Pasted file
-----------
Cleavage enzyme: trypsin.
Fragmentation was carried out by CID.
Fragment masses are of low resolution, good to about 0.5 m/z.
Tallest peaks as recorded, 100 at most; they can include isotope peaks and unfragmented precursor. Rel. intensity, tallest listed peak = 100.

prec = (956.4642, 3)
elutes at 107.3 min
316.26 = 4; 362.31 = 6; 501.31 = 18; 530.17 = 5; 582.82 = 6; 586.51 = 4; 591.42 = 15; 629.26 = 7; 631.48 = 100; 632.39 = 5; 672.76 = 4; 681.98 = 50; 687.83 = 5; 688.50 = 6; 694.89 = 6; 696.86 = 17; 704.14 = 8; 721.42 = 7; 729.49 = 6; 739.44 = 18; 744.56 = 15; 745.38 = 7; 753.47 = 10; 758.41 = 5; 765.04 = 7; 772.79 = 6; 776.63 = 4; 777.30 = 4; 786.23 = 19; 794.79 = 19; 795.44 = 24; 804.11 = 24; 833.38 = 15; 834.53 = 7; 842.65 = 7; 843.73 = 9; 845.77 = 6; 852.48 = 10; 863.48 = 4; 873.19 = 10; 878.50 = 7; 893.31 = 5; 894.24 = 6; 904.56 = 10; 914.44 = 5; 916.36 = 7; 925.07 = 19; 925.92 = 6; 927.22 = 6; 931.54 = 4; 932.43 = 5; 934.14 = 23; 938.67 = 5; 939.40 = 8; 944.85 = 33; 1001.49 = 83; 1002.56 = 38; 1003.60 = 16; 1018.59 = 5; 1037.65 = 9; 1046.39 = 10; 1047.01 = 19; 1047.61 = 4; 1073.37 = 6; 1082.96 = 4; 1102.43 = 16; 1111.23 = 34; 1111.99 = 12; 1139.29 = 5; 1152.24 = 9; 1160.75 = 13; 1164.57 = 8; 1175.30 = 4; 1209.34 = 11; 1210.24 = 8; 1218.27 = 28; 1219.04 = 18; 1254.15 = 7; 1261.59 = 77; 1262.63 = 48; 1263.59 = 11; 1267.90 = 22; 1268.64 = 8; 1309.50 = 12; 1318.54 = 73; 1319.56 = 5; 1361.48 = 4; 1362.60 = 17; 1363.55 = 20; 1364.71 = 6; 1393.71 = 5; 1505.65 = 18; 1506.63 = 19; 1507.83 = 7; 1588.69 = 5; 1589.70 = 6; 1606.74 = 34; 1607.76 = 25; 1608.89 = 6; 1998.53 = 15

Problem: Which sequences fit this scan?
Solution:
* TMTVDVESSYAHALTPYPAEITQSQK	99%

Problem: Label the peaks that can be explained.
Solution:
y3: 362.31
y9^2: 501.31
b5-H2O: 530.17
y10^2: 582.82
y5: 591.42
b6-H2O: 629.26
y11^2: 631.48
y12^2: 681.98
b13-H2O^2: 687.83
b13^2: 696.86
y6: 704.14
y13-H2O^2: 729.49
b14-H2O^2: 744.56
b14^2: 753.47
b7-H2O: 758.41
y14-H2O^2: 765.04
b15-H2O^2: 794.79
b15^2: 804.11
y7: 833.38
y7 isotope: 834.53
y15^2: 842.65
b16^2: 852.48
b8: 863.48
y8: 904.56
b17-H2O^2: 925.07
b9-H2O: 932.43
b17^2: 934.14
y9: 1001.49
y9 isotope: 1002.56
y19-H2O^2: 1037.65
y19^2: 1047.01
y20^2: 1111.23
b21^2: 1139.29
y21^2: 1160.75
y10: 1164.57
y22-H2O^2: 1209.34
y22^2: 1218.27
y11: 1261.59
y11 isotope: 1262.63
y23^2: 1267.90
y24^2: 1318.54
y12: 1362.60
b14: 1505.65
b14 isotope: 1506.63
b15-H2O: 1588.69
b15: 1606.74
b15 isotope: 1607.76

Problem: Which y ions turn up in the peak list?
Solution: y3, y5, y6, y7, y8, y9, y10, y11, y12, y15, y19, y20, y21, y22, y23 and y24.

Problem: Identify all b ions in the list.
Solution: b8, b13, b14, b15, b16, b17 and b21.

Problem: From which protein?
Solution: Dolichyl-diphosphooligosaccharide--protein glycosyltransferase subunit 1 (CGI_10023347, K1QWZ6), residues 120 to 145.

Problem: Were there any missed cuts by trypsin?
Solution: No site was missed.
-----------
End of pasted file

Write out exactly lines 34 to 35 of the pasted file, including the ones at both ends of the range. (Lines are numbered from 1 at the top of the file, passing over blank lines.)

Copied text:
b16^2: 852.48
b8: 863.48